mus, but the latter passed over to the service of Cotys, in ships with which the Athenians them­selves had furnished him ; and it was now perhaps that, despairing of any effectual assault on Am­phipolis, Timotheus turned his arms against the Olynthians, from whom, with the help of king Perdiccas, he took Potidaea and Torone ; and fol­lowed up these successes, if we may believe Iso­crates, his friend and panegyrist, with the capture of all the Chalcidian towns. It was in the same year, if we adopt the chronology of Diodorus, that he rejected an application from the nobles of Hera-cleia on the Euxine to aid them against the people ; and in the same year, too, he relieved Cyzicus from a siege in which it was hard pressed, perhaps by the Persian garrison, which the citizens had ejected, perhaps, according to a conjecture of Mit-ford, by the armament of Epaminondas, who at the time was endeavouring to make Thebes a naval power, and to contest with Athens the sovereignty of the sea. The chronology, however, of the oper­ations of Timotheus at this period is very uncer­tain ; but on the whole it appears probable, follow­ing the views of Rehdantz, in preference to those of Thirlwall, that his campaign in the Chersonesus against Cotys was subsequent to his attempt on Amphipolis. The latter turned out an utter failure, the enemy having collected against him with num­bers so superior, that he found it necessary to burn his ships on the Strymon, and to make his retreat by land. He was more successful, however, in the war with Cotys, who was probably assisted by the Byzantians (b. c. 363?), and gathered from his territory booty to the value of 1200 talents. (Dem. Olyntfi. ii. p. 22, iii. p. 36 ; Schol. Aug. ad loc.; Dem. c. Arist. pp. 669, 670 ; Aesch. de Fals. Leg. p. 32 ; Isocr. irep] 'Ai/TiS. § 119 ; Deinarch. c. Dem. p. 91, c. PJiilocl. p. 110 ; Diod. xv. 81; Pseudo-Arist. Oec. I.e.; Polyaen. iii. 10; Just. xvi. 4; C. Nep. Tim. 1 ; Mitford's Greece, vol. v. p. 220 ; ThirlwalPs Greece, vol. v. pp. 189, 193, 206, 217, 218; Rehdantz, pp. 132, &c.) [charidemus ; clearchus.]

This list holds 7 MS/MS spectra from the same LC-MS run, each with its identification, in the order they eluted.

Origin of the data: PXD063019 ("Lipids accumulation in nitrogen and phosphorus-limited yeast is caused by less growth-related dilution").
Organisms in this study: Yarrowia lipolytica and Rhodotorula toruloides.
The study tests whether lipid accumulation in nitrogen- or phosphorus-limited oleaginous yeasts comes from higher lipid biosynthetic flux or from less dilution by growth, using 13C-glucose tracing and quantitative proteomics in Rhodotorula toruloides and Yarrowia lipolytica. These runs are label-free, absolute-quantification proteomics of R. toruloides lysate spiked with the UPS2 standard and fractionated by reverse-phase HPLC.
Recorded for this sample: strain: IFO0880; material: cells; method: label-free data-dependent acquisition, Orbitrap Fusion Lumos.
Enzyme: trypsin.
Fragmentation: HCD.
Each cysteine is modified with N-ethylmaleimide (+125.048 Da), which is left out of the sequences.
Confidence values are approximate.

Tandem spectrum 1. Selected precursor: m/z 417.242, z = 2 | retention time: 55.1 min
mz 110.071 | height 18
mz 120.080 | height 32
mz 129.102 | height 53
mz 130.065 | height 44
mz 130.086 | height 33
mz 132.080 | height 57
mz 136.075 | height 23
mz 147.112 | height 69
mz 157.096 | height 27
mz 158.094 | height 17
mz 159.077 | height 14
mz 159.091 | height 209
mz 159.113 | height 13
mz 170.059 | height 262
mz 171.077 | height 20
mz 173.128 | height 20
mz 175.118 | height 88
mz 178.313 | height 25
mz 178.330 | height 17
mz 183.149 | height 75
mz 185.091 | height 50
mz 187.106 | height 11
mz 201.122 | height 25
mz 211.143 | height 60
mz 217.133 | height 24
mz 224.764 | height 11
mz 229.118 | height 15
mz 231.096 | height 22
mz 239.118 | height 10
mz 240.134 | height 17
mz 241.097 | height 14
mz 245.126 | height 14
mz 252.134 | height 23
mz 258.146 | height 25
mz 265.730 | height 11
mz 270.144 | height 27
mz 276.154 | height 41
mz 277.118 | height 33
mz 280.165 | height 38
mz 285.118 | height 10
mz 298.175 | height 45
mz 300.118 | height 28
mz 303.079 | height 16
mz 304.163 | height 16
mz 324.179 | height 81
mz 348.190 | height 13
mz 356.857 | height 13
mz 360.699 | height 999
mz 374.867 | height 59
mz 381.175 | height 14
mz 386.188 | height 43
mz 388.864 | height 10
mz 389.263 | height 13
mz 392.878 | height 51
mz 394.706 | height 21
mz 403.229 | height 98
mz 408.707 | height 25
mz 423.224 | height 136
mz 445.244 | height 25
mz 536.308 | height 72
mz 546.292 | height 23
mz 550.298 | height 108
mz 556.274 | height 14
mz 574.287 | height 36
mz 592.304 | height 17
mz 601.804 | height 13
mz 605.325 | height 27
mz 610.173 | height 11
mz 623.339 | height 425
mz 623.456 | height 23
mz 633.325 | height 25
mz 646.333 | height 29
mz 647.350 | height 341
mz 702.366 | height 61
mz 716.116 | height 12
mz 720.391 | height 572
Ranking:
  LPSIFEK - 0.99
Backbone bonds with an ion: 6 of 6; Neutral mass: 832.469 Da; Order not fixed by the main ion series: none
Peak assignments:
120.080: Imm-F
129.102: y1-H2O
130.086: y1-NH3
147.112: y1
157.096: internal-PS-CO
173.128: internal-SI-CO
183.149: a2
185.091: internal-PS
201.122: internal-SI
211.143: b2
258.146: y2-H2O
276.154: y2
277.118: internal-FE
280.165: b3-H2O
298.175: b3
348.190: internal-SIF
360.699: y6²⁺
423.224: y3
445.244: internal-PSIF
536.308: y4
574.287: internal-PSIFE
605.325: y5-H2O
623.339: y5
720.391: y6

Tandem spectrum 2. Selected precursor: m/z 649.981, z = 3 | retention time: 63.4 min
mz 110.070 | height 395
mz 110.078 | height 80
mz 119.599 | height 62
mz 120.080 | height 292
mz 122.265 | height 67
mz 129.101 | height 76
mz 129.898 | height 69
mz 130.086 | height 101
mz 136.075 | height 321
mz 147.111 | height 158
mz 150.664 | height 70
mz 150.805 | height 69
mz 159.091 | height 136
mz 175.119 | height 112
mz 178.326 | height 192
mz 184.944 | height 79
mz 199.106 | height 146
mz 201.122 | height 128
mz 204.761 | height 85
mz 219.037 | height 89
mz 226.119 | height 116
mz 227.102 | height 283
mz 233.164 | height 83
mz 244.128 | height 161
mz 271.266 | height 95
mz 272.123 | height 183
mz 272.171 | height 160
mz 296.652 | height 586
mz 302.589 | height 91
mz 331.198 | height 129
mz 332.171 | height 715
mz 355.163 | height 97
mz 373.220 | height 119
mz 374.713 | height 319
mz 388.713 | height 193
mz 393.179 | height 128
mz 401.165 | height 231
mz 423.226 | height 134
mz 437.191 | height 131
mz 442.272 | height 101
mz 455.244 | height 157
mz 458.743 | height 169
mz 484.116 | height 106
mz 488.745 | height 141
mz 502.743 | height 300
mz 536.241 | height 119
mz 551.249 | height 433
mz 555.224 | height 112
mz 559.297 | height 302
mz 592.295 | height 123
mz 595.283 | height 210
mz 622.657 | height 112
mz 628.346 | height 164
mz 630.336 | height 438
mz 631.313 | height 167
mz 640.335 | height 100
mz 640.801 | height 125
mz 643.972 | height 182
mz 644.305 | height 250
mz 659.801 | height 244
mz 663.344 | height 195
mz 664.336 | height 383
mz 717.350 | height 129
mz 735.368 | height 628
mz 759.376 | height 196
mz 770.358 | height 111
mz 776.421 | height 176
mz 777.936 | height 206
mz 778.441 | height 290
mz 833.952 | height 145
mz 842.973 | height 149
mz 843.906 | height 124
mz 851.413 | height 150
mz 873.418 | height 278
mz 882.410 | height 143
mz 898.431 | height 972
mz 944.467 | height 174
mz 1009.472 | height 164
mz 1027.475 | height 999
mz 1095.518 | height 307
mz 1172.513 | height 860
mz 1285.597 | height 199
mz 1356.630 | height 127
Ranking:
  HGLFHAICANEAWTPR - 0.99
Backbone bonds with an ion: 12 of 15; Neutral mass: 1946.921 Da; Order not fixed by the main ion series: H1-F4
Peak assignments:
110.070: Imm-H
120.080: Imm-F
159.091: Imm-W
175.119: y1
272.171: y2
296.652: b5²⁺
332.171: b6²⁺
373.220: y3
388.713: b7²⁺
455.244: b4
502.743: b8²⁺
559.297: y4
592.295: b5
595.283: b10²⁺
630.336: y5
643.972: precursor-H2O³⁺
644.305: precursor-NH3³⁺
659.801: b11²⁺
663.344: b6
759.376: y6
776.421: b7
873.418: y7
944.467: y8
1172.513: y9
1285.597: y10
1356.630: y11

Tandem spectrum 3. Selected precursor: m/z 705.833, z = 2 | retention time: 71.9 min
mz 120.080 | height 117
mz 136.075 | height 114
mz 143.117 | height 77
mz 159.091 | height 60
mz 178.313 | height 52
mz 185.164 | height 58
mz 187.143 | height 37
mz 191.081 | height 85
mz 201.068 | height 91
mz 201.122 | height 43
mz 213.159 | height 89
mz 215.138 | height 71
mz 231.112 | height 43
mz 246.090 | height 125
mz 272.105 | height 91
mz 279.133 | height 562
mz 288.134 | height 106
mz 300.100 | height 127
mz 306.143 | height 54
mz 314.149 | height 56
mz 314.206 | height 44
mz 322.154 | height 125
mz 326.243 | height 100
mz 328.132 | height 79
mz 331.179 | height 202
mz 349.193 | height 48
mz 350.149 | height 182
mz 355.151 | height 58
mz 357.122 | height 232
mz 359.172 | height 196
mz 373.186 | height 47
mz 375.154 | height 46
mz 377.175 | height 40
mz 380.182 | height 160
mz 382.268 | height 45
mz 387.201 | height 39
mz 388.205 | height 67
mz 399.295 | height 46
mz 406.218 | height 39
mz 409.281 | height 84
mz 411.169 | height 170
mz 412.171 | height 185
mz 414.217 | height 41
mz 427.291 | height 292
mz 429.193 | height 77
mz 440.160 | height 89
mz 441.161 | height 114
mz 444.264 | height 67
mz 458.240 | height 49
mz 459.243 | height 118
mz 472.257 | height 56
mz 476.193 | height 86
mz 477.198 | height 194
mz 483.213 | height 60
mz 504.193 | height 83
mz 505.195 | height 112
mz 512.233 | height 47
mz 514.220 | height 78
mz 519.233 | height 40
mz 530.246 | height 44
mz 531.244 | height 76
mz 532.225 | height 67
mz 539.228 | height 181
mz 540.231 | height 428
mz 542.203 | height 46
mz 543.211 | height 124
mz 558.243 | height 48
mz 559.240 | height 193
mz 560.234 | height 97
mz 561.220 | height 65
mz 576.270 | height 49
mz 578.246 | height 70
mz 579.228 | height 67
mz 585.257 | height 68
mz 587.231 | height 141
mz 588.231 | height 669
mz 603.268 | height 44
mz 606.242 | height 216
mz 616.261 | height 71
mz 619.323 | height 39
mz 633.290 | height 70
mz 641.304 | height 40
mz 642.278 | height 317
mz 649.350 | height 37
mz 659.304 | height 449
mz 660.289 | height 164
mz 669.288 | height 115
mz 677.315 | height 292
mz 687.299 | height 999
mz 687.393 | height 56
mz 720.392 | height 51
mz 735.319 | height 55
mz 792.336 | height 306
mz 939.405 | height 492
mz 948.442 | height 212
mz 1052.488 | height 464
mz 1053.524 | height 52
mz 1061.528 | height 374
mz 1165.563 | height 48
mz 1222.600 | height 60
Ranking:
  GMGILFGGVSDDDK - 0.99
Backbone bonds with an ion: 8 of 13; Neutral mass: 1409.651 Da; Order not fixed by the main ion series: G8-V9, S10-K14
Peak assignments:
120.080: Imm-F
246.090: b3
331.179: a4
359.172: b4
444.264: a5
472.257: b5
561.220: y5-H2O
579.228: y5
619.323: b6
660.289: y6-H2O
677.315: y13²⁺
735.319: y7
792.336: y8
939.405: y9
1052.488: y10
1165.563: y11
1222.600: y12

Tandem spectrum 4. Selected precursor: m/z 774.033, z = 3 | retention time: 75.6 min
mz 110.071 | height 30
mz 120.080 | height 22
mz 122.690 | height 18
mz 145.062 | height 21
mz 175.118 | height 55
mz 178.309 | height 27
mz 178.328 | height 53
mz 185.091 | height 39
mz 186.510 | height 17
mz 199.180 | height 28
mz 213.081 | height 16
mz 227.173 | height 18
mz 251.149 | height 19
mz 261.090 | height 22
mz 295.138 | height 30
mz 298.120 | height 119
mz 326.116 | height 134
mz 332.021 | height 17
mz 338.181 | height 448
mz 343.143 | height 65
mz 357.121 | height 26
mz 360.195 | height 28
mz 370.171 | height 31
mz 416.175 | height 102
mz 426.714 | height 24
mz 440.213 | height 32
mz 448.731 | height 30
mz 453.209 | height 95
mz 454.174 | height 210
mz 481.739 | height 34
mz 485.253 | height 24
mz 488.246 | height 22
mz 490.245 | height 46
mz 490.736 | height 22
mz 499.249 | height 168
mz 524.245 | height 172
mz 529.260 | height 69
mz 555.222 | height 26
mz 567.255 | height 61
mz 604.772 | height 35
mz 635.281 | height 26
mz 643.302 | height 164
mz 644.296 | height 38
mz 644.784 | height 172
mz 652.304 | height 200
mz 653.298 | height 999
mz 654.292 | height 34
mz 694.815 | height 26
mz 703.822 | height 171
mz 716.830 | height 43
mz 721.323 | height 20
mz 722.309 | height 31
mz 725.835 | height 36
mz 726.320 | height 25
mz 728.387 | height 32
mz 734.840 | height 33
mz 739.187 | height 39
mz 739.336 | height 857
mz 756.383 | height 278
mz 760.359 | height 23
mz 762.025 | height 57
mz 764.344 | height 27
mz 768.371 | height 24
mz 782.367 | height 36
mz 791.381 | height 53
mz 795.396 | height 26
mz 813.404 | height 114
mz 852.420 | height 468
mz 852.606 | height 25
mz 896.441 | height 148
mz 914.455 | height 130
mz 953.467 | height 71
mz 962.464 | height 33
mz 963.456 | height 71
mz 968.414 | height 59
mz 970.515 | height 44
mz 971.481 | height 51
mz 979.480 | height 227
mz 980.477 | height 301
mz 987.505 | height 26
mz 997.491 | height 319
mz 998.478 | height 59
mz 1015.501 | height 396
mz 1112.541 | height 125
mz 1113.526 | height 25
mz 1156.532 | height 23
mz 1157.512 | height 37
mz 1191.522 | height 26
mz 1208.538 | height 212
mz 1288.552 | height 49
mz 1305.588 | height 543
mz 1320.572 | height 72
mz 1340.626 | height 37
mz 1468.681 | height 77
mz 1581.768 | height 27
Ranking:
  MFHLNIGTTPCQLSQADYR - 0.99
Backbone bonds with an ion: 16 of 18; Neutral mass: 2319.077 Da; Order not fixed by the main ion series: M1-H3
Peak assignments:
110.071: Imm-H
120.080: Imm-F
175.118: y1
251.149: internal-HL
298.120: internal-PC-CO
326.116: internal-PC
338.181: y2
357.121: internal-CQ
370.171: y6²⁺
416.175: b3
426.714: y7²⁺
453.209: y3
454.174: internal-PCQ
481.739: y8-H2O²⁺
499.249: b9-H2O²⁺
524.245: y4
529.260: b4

At this period Timotheus would probably be at the height of his glory and popularity, not only among the Athenians, but with many of the other Greeks, a popularity, however, not unmixed with envy, if we may believe the anecdote related by Aelian, that painters were wont to represent him as sleeping in his tent, while Fortune, standing over his head, dreAV cities for him into a net. (Dem. c. Le.pt. pp. 482, 483 ; Isocr. Ep. ad Myt. p. 426 ; Pans. i. 3 ; Ael. V. H. xiii. 43 ; Plut. Reg. et Imp. Apapli. Tim. 1.) It seems most likely also that at this time, about b. c. 360, he increased his po­litical influence by a reconciliation with Iphicrates, to whose son Menestheus he gave his daughter in marriage. [!fhicrates ; menestheus.] To the suit instituted against him by Apollodorus, the son of Pasion, for sundry sums of money alleged to have been borrowed by him from the latter, it is not possible to assign any exact date ; but there is no period at which it can be fixed more satis­factorily than between b. c. 360 and 356. The oration, written for the plaintiff on this occasion, and ascribed to Demosthenes, is still extant. (See Rehdantz, pp. 195, 196.) In b. c. 358, when the Thebans had sent a military force over to Euboea, Timotheus, by an energetic appeal and fervid elo­quence, incited the Athenians to raise an armament for the purpose of opposing them there, and saving